It’s a shame that we owe so much of our understanding of sympathetic magic to someone whose attitude toward magic was so, in a word, unsympathetic. In the time since its publication, The Golden Bough has influenced and inspired everyone from T. S. Eliot to H. P. Lovecraft, W. B. Yeats to Joseph Campbell. No one before Frazer had so exhaustively documented the wide variety of shamanistic, magical, and religious practices throughout the world, nor had anyone sought to so thoroughly synthesize them into a work regarding the basic structures of human belief. Yet for all its rigor, Frazer repeated a vicious refrain throughout: magic is a “spurious system of natural law as well as a fallacious guide of conduct,” “a false science,” as well as an “abortive” and “bastard” art.
Drawing from questionnaires sent to anthropologists, field workers, missionaries, and colonial administrators, Frazer analyzed a broad spectrum of magical rites and rituals— the preservation of hair and nail clippings, the destruction of images and effigies, the healing power of color—ultimately grouping them into two broad categories: the Law of Similarity, whereby “like produces like,” (a mutilated wax figure, for example, standing in for a hated person) and the Law of Contagion, in which “things which have once been in contact with each other continue to act on each other at a distance after the physical contact has been severed” (in which hair, nail clippings, or clothing once belonging to that person just might do the trick).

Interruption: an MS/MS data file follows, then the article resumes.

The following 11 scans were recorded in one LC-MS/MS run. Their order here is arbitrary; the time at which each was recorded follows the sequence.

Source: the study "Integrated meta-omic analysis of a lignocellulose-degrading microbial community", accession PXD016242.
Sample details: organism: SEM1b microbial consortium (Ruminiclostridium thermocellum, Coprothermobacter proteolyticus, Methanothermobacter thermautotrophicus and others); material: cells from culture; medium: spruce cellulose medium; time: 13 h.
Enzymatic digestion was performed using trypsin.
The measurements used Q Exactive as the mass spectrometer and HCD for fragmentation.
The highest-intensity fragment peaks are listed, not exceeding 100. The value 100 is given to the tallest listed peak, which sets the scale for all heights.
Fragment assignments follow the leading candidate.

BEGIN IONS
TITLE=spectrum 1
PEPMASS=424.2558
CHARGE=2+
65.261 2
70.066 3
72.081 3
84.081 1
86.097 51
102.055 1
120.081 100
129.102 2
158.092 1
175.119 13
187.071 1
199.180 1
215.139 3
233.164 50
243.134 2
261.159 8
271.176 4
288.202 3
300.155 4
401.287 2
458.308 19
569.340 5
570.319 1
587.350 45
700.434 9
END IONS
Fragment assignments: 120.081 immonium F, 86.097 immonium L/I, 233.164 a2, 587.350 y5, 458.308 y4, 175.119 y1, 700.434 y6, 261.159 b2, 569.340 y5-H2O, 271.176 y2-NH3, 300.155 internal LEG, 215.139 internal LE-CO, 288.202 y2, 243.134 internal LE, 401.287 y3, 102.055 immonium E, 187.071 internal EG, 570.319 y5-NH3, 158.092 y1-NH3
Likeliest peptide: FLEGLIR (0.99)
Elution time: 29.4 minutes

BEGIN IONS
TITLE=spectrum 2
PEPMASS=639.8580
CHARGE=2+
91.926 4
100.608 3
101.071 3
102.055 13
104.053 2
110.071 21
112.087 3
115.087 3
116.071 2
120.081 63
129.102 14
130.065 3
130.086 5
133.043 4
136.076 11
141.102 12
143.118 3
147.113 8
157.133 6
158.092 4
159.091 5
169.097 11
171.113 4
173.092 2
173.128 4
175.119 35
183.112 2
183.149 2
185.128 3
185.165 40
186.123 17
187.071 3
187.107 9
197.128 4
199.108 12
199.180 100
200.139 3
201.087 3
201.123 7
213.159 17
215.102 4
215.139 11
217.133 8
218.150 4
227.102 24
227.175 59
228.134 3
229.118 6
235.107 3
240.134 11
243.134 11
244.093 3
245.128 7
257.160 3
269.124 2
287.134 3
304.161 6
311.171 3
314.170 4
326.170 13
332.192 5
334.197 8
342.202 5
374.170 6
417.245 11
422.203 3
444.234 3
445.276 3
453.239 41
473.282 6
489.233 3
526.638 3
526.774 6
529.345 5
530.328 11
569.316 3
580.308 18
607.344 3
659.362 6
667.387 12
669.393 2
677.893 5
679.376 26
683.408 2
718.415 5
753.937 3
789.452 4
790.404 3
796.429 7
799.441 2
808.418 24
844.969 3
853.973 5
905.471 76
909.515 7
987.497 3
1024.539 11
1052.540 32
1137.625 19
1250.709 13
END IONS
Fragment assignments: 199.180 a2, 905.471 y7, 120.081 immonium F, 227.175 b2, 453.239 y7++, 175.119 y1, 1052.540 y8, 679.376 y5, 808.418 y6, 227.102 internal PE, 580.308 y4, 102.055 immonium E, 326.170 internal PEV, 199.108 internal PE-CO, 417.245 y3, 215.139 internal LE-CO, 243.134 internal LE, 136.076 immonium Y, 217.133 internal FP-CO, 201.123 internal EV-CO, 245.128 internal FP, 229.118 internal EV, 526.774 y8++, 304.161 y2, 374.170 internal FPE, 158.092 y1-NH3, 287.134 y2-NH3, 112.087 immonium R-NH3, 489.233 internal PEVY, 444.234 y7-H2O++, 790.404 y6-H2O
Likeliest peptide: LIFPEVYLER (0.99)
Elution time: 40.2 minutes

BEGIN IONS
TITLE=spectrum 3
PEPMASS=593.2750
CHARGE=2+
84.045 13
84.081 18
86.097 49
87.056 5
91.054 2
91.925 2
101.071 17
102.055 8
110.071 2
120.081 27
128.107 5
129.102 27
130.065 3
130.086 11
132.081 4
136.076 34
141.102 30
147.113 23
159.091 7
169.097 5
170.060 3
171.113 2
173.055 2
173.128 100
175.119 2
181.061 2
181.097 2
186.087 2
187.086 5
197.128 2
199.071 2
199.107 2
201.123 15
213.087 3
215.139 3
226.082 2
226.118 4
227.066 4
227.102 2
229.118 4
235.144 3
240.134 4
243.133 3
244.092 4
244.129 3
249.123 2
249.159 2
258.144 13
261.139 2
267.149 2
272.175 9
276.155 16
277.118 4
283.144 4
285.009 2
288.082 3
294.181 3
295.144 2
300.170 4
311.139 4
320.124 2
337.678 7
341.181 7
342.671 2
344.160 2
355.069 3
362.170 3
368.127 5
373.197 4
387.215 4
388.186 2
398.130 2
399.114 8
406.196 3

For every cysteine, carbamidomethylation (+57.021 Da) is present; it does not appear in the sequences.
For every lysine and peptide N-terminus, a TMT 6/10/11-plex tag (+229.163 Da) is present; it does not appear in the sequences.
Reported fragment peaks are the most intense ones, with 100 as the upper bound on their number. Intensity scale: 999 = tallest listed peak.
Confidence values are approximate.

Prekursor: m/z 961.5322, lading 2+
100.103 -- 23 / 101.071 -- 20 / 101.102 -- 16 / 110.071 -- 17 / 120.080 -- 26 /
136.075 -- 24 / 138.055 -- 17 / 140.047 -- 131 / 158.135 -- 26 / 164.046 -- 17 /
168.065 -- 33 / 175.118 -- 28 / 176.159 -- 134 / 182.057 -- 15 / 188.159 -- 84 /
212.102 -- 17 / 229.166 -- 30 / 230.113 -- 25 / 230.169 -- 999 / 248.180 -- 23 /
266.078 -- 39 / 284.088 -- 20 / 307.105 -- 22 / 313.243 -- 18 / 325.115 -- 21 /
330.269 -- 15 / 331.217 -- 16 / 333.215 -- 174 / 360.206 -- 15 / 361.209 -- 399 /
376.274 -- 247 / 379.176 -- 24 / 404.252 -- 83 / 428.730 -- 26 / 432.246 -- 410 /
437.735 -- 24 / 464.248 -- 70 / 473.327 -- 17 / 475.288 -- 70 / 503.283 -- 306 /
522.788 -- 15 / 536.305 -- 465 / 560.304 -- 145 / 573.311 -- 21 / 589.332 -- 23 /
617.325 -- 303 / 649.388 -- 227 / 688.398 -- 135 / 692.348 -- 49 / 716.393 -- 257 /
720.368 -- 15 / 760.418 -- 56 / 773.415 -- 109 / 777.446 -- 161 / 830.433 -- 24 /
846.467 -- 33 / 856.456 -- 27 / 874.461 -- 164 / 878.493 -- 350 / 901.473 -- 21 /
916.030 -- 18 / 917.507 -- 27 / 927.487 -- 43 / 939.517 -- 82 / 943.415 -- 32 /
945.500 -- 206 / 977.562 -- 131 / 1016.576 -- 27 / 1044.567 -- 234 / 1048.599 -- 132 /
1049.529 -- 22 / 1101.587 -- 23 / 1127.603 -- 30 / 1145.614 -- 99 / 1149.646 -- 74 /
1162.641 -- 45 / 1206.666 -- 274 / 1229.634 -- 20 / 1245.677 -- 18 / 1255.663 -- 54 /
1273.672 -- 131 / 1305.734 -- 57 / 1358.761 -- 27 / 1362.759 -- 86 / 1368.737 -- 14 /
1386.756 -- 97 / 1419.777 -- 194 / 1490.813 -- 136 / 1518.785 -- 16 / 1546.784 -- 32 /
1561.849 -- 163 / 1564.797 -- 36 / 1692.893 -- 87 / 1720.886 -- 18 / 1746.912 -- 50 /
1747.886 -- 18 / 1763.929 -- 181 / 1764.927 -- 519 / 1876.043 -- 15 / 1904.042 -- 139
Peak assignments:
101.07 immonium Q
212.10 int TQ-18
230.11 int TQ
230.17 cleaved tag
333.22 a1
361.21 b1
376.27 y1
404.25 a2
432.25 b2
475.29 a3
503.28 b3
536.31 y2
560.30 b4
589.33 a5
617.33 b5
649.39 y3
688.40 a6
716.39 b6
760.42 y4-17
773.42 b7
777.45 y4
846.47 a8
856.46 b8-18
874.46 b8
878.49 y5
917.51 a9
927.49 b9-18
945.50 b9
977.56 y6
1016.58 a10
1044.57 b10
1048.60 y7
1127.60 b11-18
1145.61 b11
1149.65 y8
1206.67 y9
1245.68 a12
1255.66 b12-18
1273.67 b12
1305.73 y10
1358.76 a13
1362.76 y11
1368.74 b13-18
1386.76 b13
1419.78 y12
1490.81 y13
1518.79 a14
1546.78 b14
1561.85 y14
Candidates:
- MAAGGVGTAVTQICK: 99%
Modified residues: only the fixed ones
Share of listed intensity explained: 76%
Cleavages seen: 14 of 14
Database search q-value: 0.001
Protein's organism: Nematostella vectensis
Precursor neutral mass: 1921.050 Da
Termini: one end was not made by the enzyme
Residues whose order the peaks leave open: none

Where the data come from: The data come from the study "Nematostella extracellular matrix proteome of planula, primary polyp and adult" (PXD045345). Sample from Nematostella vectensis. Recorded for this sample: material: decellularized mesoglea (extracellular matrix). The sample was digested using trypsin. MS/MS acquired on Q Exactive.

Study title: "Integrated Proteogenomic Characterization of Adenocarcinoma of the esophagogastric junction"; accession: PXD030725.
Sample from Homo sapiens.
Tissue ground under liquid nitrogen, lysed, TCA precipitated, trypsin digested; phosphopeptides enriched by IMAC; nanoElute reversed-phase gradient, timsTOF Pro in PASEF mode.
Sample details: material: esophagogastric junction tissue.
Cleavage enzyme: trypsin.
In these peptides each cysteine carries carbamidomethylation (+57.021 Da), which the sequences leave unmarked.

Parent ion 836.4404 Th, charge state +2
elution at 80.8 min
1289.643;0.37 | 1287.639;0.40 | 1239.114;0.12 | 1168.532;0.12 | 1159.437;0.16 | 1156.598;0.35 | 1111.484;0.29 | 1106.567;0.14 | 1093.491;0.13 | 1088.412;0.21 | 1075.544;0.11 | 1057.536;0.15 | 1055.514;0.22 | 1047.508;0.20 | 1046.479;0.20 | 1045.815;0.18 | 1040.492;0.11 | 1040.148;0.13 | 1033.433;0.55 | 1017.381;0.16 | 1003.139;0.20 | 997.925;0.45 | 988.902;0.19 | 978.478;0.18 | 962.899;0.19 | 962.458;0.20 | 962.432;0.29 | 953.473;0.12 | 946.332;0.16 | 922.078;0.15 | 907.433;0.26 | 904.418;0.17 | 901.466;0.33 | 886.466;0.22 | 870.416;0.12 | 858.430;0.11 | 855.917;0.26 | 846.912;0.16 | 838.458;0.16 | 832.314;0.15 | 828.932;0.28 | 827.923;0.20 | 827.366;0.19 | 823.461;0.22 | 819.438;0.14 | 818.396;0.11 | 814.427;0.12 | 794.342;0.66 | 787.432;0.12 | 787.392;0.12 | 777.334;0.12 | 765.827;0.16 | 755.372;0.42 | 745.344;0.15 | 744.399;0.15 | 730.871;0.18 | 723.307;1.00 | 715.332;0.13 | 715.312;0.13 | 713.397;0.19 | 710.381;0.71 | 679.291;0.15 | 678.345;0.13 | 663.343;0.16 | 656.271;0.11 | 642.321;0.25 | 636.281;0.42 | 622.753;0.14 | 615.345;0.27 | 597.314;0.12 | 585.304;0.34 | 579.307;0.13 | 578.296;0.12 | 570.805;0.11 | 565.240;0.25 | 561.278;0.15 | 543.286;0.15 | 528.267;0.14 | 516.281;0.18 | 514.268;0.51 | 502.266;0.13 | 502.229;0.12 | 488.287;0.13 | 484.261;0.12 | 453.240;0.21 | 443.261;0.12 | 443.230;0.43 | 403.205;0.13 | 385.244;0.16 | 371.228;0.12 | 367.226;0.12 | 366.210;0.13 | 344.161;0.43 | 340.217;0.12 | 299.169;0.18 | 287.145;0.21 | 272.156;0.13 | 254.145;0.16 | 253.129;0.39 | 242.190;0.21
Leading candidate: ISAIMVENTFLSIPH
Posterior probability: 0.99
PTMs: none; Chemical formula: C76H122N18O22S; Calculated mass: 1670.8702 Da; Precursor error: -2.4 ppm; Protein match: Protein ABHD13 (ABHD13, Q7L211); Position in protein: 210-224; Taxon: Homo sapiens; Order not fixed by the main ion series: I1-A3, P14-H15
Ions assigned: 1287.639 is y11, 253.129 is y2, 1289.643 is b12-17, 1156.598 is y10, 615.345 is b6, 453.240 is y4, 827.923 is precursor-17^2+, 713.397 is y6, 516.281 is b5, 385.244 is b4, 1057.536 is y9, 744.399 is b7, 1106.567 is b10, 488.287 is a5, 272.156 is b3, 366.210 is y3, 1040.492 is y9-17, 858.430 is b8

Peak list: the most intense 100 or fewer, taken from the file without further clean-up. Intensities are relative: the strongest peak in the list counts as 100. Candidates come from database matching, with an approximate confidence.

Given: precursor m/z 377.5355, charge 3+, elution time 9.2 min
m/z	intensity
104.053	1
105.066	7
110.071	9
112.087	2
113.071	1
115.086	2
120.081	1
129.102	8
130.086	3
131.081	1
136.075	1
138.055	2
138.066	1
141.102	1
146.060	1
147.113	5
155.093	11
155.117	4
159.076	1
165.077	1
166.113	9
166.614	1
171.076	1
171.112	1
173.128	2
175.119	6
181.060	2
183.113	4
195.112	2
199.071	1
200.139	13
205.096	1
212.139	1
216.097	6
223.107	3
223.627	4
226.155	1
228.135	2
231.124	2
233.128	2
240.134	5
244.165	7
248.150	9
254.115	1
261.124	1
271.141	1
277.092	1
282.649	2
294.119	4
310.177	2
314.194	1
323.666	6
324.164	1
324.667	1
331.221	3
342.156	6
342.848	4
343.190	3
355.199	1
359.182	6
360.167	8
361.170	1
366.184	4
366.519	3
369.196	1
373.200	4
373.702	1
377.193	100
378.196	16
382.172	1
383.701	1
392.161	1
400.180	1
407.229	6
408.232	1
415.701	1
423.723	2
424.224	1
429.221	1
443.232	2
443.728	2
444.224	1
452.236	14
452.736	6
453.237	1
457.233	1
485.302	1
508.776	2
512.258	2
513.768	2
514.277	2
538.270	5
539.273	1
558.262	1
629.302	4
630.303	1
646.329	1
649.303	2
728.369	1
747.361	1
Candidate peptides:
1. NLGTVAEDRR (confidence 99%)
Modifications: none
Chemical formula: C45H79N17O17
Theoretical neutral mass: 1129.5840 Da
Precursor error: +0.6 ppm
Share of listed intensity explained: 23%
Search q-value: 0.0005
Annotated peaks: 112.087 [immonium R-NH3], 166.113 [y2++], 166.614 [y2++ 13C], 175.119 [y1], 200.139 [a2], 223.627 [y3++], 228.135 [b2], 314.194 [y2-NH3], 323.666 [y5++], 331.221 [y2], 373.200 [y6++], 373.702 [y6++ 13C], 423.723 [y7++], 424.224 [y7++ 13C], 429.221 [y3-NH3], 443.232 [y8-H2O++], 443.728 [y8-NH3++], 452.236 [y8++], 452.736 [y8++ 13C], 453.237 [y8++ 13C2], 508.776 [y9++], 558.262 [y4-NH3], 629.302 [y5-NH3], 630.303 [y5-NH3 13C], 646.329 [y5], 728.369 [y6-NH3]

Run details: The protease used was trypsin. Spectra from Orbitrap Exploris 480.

Sympathetic magic taps into a symbolic ordering of the world, where disparate objects and ideas can have unexpected correspondences and new potentials. This kind of magic reflects the order of our lives even as it seeks to gain mastery over that order. Its genius is its simplicity, which articulates a basic but all-encompassing explanation for human and natural events. With the proper gesture or carved totem, all of heaven and earth is in the hands of the magician. Sympathetic magic is easy to understand, requires no real training, and is catholic in its application; anyone who can tie knots or who can fashion a wax doll can employ it, from kings to their illiterate peasant subjects.